The Blue Jays will use this shortcoming as motivation to be even better as a team next year, which a lot of World Series Champions do the season before they become World Champions.
Many fans will look back to this season and point out the early season bullpen struggles for why the Blue Jays lost games and therefore missed the playoffs. At one point, the Blue Jays lost eight relievers to injury, which contributed to some late-inning losses.
They addressed this issue and added more talent and experience at the trade deadline, but they will have to continue improving the bullpen this offseason by adding one or two more veterans to help the young closers. Jordan Romano, Adam Cimber, and Tim Mayza are all reliable closers, but you can never have too much depth. Relievers like Mark Melancon, Kendall Graveman, and Ian Kennedy are all free agents.
However, it wasn’t just the bullpen. Charlie Montoyo made some questionable decisions regarding his rotation and who to play in the bullpen and when. Also, the offense struggled at some points during the year, albeit on a rare occasion.
This will be an important offseason for the Blue Jays. The Blue Jays management and front office will do their own analysis and evaluation on where they came up short this year and how they can improve for next year. The Blue Jays have several key free agents like CY Young candidate pitcher Robbie Ray, and an electrifying second baseman Marcus Semien. I’d make it a high priority to sigh both of them as they both had tremendous seasons.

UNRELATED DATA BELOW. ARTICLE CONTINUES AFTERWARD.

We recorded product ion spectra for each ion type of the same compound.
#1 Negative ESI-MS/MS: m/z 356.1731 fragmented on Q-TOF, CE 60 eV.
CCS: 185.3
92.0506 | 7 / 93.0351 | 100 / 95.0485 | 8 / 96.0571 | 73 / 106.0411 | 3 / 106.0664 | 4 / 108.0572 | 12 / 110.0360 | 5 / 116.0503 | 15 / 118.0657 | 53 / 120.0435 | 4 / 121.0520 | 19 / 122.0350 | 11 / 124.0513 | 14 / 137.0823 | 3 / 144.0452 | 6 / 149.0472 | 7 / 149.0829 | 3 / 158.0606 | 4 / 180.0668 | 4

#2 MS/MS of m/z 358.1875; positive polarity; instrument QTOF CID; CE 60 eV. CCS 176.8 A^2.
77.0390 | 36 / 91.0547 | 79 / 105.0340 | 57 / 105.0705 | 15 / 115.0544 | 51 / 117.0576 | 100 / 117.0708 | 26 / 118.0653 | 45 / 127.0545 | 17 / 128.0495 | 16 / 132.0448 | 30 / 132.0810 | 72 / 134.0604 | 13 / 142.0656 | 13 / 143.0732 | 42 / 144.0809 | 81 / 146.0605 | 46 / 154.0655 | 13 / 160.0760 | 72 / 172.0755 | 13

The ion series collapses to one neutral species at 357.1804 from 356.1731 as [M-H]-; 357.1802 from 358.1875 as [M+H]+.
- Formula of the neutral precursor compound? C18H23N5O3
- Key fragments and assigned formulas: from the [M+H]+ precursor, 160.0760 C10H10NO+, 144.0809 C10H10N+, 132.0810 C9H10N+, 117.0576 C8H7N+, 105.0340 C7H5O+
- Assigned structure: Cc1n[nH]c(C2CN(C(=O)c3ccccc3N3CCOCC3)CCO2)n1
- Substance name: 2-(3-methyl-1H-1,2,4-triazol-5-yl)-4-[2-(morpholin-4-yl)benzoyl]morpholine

But if they could only afford to sign one, I’d take Semien, who contributes to this high octane offense on a regular basis and is a fantastic base runner and a great defenseman who can make any play look easy. He is also a great leader.
The Blue Jays could find another high-profile pitcher to be on the starting rotation in free agency and/or draft someone who they can develop. The Blue Jays pitching coach Pete Walker is one of the best in the league at getting his guys to make the necessary adjustments to deal with any scenario with several unique arsenals of pitches. However, Ray is a very talented pitcher and is not easy to replace.
This offense, which was one of the best in the MLB this year is only going to get better next year after scoring over 260 HRs, having four players with over 100 RBIs, and having Vladimir Guerrero Jr. who tied Salvador Perez with a league-leading 48 home runs. If they can resign most of their key 2022 free agents like Ray, Semien, Kirby Yates, and Joakim Soria, their defense will get better, their starting rotation will improve and they will have a bullpen with lots of talent that plays consistently all season long.
If all goes to plan, barring any major injuries, next year, the Blue Jays have the potential not only to make the playoffs but also to win the AL East, one of the best divisions in the MLB.